Parkin and Harper (2019) stress the importance of selecting quality literature in the classroom that “represents the lives of our minority students” (p. 8), so all students can identify, understand and engage with characters and plots in texts. Teachers may also consider using the child’s first language (L1) in the classroom, especially during discussions when EAL/D students are confirming or clarifying ideas, or seeking support. Teachers must understand and value the benefits bilingualism brings to the classroom and harness them.
Best practice in supporting EAL/D learners is based on several key conditions.
These include (but are not limited to) a focus on oral language development as a precursor to successful learning, learning through contextualised experiences, scaffolding (especially through guided experiences) modelling language, allowing wait time, message abundancy, zone of proximal development (in the form of high challenge high support experiences), awareness of the linguistic demands of lessons and explicit vocabulary instruction.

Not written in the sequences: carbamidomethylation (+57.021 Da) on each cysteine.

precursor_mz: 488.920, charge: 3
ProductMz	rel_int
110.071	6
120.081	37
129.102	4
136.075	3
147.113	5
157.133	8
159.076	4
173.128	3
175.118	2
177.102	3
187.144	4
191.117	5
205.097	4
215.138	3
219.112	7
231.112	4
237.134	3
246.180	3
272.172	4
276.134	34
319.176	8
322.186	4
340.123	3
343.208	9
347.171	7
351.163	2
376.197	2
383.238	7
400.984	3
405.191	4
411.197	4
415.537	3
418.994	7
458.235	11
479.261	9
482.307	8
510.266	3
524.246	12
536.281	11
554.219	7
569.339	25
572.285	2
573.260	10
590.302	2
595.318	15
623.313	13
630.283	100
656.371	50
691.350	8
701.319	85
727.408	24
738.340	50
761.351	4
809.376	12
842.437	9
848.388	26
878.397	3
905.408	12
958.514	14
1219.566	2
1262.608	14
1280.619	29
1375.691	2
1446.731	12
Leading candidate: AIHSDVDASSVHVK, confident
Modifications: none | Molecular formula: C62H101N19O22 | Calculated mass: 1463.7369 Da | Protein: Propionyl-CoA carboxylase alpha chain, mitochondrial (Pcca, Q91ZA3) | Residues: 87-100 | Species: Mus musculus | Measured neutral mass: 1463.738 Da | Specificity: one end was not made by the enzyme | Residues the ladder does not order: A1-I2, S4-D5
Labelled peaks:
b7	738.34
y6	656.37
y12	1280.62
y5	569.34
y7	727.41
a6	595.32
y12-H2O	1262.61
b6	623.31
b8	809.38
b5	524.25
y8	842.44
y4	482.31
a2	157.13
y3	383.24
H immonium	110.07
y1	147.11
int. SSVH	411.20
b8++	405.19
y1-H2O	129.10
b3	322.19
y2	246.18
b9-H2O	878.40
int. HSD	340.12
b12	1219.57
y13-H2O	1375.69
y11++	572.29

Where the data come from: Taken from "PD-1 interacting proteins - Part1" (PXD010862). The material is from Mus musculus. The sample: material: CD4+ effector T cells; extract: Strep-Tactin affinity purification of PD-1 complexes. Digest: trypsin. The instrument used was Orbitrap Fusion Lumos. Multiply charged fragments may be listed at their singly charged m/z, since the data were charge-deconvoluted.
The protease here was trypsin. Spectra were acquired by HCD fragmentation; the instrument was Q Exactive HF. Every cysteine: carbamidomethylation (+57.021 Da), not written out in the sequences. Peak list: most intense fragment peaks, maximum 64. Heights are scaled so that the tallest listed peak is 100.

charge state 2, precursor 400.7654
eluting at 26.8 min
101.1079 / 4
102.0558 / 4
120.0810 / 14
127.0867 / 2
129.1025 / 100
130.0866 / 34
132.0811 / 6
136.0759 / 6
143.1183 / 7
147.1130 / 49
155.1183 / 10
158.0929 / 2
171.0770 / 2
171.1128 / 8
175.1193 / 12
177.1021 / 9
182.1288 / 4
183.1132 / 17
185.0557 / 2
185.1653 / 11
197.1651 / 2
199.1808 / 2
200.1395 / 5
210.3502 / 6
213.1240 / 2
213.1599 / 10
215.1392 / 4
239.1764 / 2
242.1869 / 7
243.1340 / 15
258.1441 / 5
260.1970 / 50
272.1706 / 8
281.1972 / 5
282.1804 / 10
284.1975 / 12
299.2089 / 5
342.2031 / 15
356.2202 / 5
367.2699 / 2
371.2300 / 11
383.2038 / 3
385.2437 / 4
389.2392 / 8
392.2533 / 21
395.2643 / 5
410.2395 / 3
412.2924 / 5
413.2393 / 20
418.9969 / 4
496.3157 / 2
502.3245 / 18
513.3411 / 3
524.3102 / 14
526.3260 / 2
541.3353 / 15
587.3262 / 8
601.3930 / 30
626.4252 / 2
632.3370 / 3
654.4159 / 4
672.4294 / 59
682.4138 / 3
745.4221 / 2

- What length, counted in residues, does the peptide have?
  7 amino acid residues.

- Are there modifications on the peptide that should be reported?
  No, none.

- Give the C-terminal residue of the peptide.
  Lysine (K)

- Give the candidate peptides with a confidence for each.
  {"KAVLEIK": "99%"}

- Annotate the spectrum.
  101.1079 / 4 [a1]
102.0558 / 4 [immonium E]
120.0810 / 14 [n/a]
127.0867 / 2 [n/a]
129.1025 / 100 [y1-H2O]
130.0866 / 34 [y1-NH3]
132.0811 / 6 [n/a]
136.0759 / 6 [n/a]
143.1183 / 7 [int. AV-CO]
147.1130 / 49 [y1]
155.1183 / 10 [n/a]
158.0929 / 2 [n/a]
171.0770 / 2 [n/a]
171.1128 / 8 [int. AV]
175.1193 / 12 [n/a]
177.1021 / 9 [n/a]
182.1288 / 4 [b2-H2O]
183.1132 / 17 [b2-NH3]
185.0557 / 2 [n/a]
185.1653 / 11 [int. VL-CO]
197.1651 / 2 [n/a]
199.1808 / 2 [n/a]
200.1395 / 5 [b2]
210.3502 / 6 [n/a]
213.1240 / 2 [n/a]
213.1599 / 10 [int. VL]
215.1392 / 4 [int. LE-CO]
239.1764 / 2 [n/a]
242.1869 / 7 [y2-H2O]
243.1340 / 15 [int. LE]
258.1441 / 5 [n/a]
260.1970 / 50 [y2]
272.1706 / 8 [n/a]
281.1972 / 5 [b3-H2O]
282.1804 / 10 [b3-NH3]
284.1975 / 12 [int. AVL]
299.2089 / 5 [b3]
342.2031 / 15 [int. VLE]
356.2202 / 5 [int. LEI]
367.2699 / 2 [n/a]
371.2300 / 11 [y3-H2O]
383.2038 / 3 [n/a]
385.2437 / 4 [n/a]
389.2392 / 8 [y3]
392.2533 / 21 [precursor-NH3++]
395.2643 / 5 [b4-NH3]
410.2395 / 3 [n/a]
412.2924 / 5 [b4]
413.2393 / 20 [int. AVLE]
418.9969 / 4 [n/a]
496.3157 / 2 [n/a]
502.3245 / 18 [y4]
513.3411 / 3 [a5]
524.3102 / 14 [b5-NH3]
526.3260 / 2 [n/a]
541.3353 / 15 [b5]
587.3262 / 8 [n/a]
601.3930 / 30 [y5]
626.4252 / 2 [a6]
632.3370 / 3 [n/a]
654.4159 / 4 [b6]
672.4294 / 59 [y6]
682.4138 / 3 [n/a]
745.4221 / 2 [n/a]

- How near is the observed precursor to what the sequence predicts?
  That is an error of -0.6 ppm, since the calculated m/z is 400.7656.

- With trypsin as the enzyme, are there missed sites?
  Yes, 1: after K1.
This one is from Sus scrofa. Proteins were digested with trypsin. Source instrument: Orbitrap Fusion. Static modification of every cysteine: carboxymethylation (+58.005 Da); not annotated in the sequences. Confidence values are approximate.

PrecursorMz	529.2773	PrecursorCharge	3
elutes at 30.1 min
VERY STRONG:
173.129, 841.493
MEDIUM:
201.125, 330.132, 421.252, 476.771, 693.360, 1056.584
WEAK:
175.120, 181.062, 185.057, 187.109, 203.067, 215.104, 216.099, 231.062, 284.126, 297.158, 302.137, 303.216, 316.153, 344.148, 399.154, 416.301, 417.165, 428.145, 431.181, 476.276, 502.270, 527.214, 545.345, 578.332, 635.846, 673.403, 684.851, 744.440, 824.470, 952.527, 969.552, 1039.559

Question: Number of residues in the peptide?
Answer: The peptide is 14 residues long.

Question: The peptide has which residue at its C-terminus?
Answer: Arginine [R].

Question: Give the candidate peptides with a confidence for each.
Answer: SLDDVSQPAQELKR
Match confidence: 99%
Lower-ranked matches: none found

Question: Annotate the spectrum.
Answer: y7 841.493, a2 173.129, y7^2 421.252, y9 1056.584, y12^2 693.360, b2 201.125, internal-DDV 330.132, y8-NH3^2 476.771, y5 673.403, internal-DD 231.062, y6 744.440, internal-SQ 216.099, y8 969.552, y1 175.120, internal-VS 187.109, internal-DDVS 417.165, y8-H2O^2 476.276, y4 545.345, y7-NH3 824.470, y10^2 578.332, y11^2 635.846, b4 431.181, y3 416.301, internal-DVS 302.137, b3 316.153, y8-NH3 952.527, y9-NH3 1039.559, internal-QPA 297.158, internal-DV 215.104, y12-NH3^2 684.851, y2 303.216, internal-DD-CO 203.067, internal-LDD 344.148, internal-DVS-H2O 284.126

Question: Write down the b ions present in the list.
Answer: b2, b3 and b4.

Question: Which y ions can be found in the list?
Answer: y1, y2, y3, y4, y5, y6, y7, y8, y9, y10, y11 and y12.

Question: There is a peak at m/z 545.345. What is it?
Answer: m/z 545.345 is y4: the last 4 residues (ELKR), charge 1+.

The fore mentioned teaching strategies can be augmented with other strategies that support the language learning needs of EAL/D students, including the use of visuals, integration of ICTs, providing timely and constructive feedback, rich tasks, collaboration etc. These are all useful inclusions in teaching repertoires that contribute to effective EAL/D education but are indeed also best practice for ALL students.
We cannot assume these principles are shared knowledge among all teachers. They are non-negotiable intellectual tools that set EAL/D students up for success.
Bourdieu, P. (1986). The Forms of Capital. In J. Richardson (ed). Handbook of theory and research for the sociology of education, New York: Greenwood Press, 241-258.
Parkin, B. & Harper, H. (2019). Teaching with intent 2. Literature-based literacy teaching and learning. Primary English Teaching Association Australia (PETAA). Sydney.
Dufficy, P (2005). Designing Learning for Diverse Classrooms.Primary English Teaching Association Australia (PETAA). Sydney.
Gibbons, P. (1991). Learning to Learn in a Second Language.Primary English Teaching Association Australia (PETAA). Sydney.
Hertzberg, M. (2012). Teaching English language learners in mainstream classrooms. Primary English Teaching Association Australia (PETAA). Sydney.